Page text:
Computer viruses tend to grab our attention. On the one hand, viruses show us how vulnerable we are. A properly engineered virus can have an amazing effect on the worldwide Internet. On the other hand, they show how sophisticated and interconnected human beings have become.
For example, experts estimate that the Mydoom worm infected approximately a quarter-million computers in a single day in January 2004. (Times Online). Back in March 1999, the Melissa virus was so powerful that it forced Microsoft and a number of other very large companies to completely turn off their e-mail systems until the virus could be contained. The ILOVEYOU virus in 2000 had a similarly devastating effect. That's pretty impressive when you consider that the Melissa and ILOVEYOU viruses are incredibly simple.
In this article, we will discuss viruses -- both "traditional" viruses and the newer e-mail viruses -- so that you can learn how they work and also understand how to protect yourself. Viruses in general are on the wane, but occasionally a person finds a new way to create one, and that's when they make the news.
Types of Infection
When you listen to the news, you hear about many different forms of electronic infection. The most common are:
* Viruses - A virus is a small piece of software that piggybacks on real programs. For example, a virus might attach itself to a program such as a spreadsheet program. Each time the spreadsheet program runs, the virus runs, too, and it has the chance to reproduce (by attaching to other programs) or wreak havoc.
* E-mail viruses - An e-mail virus moves around in e-mail messages, and usually replicates itself by automatically mailing itself to dozens of people in the victim's e-mail address book.
* Worms - A worm is a small piece of software that uses computer networks and security holes to replicate itself. A copy of the worm scans the network for another machine that has a specific security hole. It copies itself to the new machine using the security hole, and then starts replicating from there, as well.
* Trojan horses - A Trojan horse is simply a computer program. The program claims to do one thing (it may claim to be a game) but instead does damage when you run it (it may erase your hard disk). Trojan horses have no way to replicate automatically.
What's a "Virus"?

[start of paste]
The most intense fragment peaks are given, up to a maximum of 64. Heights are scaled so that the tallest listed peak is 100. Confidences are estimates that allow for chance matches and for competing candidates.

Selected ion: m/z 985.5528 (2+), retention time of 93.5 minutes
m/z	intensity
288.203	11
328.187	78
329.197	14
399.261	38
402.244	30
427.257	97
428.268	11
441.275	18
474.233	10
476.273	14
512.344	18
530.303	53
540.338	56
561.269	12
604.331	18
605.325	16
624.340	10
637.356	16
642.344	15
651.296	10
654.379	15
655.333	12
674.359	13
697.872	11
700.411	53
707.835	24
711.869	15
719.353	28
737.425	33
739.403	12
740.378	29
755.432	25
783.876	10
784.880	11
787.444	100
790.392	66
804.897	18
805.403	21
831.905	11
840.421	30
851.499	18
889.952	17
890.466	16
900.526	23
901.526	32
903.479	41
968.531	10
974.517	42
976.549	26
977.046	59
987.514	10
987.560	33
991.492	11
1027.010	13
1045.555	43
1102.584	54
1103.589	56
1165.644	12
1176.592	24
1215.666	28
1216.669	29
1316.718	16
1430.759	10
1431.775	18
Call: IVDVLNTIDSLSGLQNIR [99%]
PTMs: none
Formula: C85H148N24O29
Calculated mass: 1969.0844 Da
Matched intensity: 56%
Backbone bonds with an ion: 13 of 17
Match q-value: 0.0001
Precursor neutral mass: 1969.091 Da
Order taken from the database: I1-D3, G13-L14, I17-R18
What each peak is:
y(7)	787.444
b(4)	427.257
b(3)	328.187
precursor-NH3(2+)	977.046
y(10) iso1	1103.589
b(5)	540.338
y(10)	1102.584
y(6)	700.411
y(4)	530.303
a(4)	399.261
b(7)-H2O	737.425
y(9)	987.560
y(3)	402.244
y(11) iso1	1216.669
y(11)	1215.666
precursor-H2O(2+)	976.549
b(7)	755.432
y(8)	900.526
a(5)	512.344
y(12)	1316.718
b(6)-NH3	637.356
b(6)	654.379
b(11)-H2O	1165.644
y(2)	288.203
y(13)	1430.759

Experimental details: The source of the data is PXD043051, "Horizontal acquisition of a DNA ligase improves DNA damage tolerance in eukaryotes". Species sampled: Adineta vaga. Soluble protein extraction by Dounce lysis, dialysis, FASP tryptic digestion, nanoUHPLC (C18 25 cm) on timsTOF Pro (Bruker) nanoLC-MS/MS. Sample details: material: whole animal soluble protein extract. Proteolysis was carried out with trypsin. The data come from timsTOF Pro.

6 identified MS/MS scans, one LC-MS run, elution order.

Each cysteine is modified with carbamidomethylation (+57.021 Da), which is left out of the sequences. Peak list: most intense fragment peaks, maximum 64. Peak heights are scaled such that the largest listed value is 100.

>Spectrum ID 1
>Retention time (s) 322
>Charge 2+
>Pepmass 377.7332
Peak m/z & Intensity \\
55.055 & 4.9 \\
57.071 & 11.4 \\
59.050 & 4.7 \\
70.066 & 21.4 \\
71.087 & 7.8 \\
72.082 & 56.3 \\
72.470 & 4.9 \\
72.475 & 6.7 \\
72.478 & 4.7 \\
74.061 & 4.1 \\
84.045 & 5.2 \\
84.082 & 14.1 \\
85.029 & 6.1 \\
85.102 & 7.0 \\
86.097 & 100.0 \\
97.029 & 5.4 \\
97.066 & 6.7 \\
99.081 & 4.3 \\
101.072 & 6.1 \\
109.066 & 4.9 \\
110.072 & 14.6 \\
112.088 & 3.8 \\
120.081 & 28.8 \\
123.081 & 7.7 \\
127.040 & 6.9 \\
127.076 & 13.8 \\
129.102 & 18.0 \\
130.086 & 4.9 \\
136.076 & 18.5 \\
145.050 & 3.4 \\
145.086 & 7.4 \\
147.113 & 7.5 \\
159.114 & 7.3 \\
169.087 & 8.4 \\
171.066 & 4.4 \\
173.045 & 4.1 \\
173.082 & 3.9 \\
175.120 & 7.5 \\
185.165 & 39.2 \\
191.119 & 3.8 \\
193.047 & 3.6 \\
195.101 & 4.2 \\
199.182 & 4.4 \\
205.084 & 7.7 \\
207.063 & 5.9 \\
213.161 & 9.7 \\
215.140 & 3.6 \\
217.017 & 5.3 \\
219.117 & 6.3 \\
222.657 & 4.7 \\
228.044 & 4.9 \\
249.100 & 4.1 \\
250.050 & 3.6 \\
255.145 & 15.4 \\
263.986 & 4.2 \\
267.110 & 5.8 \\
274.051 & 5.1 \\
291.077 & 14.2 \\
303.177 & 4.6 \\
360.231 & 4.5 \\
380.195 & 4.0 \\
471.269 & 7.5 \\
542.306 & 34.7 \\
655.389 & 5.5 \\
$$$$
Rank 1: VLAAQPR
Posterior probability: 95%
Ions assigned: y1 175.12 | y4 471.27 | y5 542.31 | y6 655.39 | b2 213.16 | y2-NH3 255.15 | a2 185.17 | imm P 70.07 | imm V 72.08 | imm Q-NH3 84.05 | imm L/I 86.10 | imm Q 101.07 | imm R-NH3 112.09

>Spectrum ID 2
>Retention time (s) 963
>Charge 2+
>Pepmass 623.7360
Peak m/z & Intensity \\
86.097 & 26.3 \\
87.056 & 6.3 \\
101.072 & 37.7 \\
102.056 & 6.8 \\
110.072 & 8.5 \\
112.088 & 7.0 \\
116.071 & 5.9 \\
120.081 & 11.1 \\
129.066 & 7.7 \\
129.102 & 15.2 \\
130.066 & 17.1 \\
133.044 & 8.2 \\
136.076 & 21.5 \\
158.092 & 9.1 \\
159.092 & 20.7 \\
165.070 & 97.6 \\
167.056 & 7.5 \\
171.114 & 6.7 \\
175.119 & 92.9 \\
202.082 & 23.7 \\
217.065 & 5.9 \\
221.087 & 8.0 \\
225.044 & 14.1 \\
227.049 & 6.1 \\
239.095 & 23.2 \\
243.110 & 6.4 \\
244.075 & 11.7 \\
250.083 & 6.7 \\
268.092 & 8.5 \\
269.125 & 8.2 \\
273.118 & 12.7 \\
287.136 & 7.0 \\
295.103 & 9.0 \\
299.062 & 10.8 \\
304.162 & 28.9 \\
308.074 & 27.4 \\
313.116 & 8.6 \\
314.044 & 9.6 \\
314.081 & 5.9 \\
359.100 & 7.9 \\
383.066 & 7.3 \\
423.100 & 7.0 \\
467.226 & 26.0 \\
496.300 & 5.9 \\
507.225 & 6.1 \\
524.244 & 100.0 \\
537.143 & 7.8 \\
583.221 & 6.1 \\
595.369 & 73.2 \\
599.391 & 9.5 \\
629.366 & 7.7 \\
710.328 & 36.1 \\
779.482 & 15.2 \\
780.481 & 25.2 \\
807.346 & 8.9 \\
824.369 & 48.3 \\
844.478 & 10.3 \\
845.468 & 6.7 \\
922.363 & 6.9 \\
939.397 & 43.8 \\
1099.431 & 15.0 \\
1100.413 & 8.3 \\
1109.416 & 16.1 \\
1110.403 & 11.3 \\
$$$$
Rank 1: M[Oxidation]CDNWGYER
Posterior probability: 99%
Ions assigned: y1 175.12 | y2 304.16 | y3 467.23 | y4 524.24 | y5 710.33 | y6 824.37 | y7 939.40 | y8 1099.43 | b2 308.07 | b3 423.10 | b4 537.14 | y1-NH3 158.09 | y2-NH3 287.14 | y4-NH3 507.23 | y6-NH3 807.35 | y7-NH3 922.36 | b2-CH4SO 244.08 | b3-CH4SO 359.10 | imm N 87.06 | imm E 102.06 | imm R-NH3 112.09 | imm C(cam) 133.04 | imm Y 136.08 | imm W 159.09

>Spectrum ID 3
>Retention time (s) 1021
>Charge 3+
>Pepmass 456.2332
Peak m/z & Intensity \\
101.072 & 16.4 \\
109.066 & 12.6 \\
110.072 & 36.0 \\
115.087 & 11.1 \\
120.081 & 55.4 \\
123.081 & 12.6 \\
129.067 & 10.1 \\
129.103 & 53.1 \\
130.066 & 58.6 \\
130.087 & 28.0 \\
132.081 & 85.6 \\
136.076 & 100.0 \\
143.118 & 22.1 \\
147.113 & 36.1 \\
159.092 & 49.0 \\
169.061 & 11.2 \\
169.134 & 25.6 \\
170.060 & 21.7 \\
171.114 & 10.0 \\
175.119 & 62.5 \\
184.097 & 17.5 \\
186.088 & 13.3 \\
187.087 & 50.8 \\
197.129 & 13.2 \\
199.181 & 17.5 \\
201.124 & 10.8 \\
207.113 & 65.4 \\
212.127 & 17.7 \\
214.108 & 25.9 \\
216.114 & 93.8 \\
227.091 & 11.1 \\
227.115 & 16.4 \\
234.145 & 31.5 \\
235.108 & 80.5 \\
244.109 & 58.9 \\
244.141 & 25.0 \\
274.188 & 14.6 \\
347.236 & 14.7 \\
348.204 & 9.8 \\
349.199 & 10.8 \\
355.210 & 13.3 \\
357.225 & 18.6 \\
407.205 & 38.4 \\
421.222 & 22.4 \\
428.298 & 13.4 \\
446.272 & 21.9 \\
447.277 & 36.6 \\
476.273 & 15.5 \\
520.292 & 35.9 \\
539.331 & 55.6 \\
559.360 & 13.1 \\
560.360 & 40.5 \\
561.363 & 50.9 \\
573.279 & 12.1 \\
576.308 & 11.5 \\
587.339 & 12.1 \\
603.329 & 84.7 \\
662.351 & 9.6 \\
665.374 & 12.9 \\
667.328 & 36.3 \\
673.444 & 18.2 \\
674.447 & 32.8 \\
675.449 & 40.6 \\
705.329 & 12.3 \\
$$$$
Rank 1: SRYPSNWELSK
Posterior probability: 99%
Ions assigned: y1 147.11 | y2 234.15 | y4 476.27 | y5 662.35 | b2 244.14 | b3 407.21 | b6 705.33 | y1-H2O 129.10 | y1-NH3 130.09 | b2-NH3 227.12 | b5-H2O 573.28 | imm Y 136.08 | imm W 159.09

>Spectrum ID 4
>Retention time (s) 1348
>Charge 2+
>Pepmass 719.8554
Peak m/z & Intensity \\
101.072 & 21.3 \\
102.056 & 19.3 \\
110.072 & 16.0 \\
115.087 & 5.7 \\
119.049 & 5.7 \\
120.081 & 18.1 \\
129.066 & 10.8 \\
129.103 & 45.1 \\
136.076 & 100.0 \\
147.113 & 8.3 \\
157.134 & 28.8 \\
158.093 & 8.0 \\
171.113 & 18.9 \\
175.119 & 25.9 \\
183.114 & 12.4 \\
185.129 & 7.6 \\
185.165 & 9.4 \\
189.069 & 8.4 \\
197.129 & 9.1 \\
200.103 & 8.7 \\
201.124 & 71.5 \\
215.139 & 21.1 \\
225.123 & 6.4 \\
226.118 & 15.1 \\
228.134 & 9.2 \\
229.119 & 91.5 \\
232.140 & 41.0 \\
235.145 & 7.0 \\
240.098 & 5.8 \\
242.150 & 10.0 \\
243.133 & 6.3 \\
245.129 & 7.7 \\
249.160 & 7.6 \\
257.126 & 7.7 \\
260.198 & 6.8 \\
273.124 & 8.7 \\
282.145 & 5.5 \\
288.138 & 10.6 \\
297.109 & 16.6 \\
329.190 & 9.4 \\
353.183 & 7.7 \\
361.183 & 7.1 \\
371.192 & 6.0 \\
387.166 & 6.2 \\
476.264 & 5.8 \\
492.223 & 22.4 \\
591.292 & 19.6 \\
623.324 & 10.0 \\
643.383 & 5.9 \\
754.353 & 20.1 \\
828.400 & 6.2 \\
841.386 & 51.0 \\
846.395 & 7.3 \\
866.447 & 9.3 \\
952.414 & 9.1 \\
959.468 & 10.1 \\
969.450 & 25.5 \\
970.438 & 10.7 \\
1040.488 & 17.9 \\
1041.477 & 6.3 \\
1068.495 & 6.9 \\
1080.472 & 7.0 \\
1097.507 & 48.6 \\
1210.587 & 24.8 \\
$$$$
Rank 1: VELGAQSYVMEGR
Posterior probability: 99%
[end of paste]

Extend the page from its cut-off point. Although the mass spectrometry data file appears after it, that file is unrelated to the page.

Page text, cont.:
Computer viruses are called viruses because they share some of the traits of biological viruses. A computer virus passes from computer to computer like a biological virus passes from person to person.
There are similarities at a deeper level, as well. A biological virus is not a living thing. A virus is a fragment of DNA inside a protective jacket. Unlike a cell, a virus has no way to do anything or to reproduce by itself -- it is not alive. Instead, a biological virus must inject its DNA into a cell. The viral DNA then uses the cell's existing machinery to reproduce itself. In some cases, the cell fills with new viral particles until it bursts, releasing the virus. In other cases, the new virus particles bud off the cell one at a time, and the cell remains alive.
A computer virus shares some of these traits. A computer virus must piggyback on top of some other program or document in order to get executed. Once it is running, it is then able to infect other programs or documents. Obviously, the analogy between computer and biological viruses stretches things a bit, but there are enough similarities that the name sticks.
What's a "Worm"?
A worm is a computer program that has the ability to copy itself from machine to machine. Worms normally move around and infect other machines through computer networks. Using a network, a worm can expand from a single copy incredibly quickly. For example, the Code Red worm replicated itself over 250,000 times in approximately nine hours on July 19, 2001.
A worm usually exploits some sort of security hole in a piece of software or the operating system. For example, the Slammer worm (which caused mayhem in January 2003) exploited a hole in Microsoft's SQL server. This article offers a fascinating look inside Slammer's tiny (376 byte) program.